At this point in my life, I was also very religious. Praying almost every night for God to take away these thoughts, to help me fit in. I also cried myself to sleep more often than naught. I was afraid. Terrified actually. I contemplated suicide, was harming myself, and in a particularly low moment, branded a cross on my arm as a pact with God that if I did this, he would take away these thoughts.

He didn’t keep up his end of the bargain.

From that point on I turned my back on organized religion and shut myself down. I was less than human. In attempting to get rid of sadness and depression I also accidentally threw out everything else, relinquishing joy, excitement, love…everything that makes life worth living. I became an anesthetized version of my former self. So, to try and feel something I drove my car off the road. I aimed for a wall but swerved and hit a curb going 50mph.

I do not know if this was a suicide attempt. Yes, I know that is confusing. And yes, I wanted to die, but more than that I wanted to feel fucking anything, please just let me feel something again. It was some sort of fugue state; I truly did not know what I was doing. I was driving home from a tutoring session and a voice in my head said: “do it, go, do it now.” And I did.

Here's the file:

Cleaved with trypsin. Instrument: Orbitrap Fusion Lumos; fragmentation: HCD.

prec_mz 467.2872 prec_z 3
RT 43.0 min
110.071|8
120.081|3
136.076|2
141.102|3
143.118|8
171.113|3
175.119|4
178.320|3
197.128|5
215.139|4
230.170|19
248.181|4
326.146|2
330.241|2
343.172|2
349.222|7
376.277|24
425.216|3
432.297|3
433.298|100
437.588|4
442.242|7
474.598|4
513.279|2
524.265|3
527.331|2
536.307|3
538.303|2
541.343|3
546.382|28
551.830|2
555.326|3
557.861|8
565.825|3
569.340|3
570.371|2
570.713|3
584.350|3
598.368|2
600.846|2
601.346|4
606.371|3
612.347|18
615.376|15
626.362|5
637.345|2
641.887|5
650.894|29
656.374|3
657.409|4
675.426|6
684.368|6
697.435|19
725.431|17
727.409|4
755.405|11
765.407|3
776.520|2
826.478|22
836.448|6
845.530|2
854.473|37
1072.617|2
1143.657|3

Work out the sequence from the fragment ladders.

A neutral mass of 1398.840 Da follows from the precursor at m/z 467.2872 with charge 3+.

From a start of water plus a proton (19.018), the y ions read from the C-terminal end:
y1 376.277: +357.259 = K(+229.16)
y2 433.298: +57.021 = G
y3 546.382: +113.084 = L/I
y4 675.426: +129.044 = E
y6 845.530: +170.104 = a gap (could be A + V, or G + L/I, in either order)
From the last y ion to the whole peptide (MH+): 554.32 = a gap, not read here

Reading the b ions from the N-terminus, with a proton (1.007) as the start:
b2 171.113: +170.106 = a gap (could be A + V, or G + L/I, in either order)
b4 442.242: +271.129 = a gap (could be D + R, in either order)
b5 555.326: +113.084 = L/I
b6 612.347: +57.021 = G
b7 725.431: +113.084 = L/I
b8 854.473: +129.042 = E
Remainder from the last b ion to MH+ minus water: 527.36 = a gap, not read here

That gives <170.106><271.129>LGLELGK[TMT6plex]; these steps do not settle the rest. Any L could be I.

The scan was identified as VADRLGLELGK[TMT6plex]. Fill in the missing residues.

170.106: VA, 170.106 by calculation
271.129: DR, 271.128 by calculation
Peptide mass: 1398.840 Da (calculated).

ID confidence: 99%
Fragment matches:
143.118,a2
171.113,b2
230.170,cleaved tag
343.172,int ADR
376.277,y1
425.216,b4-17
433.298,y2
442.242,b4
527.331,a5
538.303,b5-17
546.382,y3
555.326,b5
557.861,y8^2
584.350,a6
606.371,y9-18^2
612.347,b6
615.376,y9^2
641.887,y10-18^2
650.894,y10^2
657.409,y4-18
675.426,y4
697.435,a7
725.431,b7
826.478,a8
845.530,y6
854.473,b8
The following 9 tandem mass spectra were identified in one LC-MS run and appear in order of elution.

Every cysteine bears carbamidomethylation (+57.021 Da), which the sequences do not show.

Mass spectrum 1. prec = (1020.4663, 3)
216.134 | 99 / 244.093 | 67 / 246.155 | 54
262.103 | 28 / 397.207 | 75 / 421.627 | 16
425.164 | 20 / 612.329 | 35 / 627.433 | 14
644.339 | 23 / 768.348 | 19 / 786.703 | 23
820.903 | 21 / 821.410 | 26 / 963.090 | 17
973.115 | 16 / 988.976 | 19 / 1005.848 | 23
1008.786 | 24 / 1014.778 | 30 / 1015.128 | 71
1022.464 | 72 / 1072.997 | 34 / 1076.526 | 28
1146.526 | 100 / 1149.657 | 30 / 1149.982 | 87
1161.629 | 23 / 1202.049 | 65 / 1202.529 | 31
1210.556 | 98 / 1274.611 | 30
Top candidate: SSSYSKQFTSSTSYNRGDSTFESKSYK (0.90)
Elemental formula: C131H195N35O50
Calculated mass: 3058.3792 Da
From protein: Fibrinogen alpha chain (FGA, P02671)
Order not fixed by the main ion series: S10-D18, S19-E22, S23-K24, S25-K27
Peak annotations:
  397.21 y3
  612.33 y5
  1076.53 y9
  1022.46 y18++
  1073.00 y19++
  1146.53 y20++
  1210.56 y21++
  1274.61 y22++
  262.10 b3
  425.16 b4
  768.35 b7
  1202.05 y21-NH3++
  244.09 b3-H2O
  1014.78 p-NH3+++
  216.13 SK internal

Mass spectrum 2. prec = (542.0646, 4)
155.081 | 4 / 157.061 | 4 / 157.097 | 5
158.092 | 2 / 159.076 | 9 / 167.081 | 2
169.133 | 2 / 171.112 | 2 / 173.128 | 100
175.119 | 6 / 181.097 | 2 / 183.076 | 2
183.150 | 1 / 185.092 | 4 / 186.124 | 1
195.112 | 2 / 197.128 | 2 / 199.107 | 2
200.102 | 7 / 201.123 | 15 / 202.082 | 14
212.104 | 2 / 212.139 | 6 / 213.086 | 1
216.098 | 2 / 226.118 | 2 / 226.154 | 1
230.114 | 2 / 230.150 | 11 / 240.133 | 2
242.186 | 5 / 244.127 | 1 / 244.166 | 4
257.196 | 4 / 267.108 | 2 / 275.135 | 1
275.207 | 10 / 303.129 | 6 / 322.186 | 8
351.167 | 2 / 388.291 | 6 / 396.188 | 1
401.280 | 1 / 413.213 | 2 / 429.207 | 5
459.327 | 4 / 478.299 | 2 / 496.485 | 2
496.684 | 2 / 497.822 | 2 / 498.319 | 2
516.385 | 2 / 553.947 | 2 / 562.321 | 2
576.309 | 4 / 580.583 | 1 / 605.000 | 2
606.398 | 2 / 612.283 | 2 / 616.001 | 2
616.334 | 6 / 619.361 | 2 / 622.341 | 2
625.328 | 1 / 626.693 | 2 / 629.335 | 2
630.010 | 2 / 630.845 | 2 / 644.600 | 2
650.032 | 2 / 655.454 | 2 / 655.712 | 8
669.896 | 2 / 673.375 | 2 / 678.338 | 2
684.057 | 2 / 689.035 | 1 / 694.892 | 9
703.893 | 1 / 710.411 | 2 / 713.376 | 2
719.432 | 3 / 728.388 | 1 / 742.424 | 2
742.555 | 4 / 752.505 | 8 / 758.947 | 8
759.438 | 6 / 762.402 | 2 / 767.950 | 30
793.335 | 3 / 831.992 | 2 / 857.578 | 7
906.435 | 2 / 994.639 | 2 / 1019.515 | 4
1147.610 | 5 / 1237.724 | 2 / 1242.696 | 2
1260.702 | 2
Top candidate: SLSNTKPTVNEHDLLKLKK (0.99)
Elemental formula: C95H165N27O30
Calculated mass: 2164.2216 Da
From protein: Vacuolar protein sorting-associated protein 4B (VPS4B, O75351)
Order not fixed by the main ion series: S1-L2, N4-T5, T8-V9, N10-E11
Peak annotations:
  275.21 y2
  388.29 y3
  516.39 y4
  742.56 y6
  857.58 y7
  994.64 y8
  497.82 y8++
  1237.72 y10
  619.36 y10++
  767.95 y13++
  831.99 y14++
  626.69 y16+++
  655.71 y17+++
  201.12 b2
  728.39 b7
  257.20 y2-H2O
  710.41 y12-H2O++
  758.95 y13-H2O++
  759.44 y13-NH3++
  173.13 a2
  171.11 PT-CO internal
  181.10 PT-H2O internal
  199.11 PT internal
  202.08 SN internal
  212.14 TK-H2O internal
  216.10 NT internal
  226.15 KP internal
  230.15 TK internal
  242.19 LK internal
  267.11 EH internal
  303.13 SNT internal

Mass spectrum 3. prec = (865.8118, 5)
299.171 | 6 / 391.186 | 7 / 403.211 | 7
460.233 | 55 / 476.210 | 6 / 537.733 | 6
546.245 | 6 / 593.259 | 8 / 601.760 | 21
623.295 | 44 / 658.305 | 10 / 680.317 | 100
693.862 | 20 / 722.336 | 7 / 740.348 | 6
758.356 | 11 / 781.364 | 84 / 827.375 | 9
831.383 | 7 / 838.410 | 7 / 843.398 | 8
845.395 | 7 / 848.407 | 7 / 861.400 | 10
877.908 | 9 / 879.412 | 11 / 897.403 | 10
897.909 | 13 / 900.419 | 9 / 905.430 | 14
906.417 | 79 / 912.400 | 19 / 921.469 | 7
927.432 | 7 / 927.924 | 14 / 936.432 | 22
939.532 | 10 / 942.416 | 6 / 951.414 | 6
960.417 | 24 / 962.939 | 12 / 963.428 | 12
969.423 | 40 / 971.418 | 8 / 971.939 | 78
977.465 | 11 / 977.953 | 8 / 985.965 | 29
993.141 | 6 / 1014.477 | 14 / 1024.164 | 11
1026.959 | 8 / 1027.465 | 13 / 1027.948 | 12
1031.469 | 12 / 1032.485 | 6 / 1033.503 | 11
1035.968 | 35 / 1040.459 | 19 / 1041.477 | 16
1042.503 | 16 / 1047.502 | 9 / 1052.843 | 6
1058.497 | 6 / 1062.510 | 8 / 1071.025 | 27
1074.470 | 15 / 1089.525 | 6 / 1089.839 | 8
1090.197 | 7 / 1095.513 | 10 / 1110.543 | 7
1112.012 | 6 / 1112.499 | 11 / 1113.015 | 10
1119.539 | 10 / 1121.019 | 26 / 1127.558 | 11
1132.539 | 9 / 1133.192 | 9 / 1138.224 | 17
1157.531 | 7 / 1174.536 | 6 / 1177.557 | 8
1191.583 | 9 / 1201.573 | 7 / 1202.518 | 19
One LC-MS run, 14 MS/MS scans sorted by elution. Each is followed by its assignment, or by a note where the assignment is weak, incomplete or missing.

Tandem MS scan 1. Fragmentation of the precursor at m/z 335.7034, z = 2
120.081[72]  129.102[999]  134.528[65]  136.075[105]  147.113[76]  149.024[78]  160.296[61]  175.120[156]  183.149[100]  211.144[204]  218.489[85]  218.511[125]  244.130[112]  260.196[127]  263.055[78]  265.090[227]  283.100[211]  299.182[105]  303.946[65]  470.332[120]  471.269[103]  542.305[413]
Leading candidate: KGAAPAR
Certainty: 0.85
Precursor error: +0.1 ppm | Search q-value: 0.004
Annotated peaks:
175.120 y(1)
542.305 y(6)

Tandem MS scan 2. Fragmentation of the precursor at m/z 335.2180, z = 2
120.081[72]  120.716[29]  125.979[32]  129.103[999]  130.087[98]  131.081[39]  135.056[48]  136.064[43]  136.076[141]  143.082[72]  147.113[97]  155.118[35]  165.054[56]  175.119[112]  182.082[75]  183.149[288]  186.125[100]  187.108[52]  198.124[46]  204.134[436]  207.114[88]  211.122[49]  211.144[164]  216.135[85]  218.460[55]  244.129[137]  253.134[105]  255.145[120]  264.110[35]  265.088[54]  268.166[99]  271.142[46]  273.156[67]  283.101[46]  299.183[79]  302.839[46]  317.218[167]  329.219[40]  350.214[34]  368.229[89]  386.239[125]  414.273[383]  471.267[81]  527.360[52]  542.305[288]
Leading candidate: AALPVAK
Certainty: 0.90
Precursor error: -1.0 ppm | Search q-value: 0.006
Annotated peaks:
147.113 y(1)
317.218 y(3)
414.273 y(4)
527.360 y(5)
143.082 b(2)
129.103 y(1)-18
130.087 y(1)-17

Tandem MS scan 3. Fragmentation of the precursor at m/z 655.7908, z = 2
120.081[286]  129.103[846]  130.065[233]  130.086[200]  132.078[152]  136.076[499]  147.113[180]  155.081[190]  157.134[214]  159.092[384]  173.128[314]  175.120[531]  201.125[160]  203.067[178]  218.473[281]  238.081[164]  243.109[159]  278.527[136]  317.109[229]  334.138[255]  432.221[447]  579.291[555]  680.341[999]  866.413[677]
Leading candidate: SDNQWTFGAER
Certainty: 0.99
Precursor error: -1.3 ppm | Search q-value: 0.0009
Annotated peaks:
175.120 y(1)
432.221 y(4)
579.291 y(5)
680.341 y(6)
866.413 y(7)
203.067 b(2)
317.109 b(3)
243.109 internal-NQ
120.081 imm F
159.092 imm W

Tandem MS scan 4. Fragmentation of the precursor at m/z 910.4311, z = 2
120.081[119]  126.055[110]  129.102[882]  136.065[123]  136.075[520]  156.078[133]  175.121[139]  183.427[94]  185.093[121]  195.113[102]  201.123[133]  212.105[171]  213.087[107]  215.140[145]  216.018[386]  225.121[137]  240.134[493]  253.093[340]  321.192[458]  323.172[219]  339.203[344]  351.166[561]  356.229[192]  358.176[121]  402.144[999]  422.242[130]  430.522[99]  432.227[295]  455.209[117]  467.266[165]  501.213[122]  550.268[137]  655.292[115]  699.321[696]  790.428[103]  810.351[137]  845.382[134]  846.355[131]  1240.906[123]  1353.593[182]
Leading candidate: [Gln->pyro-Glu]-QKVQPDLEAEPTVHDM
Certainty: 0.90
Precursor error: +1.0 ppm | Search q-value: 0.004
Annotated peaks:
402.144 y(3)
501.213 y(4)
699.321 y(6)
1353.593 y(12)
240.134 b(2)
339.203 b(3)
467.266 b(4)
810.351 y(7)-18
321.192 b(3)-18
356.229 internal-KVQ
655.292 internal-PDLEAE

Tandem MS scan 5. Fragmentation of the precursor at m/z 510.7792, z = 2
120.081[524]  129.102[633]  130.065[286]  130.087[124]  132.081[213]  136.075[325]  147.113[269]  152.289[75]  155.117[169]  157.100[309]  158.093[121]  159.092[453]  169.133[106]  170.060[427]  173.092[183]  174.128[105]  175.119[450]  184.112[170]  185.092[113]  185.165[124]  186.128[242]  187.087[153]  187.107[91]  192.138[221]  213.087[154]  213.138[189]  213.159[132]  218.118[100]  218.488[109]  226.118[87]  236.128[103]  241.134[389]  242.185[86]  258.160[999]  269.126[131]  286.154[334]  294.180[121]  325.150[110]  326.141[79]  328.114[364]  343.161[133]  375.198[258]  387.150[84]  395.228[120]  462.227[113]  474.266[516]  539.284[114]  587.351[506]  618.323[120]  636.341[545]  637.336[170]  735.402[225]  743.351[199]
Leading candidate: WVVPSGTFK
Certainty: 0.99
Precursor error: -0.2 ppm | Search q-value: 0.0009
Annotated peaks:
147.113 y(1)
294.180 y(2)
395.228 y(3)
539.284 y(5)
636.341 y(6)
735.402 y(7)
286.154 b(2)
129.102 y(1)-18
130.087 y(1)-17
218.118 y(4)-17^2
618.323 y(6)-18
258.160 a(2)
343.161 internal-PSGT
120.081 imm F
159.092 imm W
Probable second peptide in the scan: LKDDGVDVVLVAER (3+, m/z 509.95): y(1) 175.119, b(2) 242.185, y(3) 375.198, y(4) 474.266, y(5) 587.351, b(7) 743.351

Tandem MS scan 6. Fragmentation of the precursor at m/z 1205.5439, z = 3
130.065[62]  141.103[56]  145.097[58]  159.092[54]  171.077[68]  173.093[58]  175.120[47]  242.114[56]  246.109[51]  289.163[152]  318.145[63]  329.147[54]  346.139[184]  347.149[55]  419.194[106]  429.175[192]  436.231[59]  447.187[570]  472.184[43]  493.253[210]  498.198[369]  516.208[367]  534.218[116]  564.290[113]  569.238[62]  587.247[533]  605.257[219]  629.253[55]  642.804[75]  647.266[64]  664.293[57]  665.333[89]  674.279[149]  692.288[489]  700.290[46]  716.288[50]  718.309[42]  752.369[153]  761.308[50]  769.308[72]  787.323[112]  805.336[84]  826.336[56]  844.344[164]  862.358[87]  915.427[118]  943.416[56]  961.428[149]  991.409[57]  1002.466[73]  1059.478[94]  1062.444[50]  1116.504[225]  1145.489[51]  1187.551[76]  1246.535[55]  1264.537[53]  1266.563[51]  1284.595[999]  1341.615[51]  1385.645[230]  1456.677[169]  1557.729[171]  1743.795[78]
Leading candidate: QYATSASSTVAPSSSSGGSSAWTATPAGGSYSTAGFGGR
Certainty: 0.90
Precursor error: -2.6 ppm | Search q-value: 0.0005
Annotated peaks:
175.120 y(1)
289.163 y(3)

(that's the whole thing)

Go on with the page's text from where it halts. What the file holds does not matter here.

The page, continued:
Luckily, I am not a very good liar and my parents saw through my “a dog ran across the road” story. I started much more intensive therapy and got sober…ish. I was prescribed Xanax and still drinking so even though I wasn’t using as heavily, I still relied on that coping mechanism.

College

Okay! High school was admittedly terrible, but now I’m at college. It’s a whole new world here, no one knows me, and I could totally reinvent myself…except, I went to university ten minutes away from where I went to high school. BUT, I was determined to turn over a new leaf, put all that gay shit behind me.

So I did one of the straightest things I could think of…joined a fraternity. What could convince people of my heterosexuality more effectively than an institution built on boozing and getting your dick wet in the vaginal canal, and I was going kayaking god damn it.

This severely backfired. I wanted to fit in, but in order to do so here, I had to jump through a lot of hoops and morph myself into something completely unrecognizable. Even my girlfriend noticed, “You completely change when you’re with them, or when you drink.” The saddest part is, that was a complete surprise to me. I was past confused and had entered the lost territory.

Don’t get me wrong, some of my closest friends I met through the fraternity, and several of the brothers I could call up right now if I needed them, and they would be there. But, fraternity life as a whole was so incongruent to who I am that I forced myself even further inward.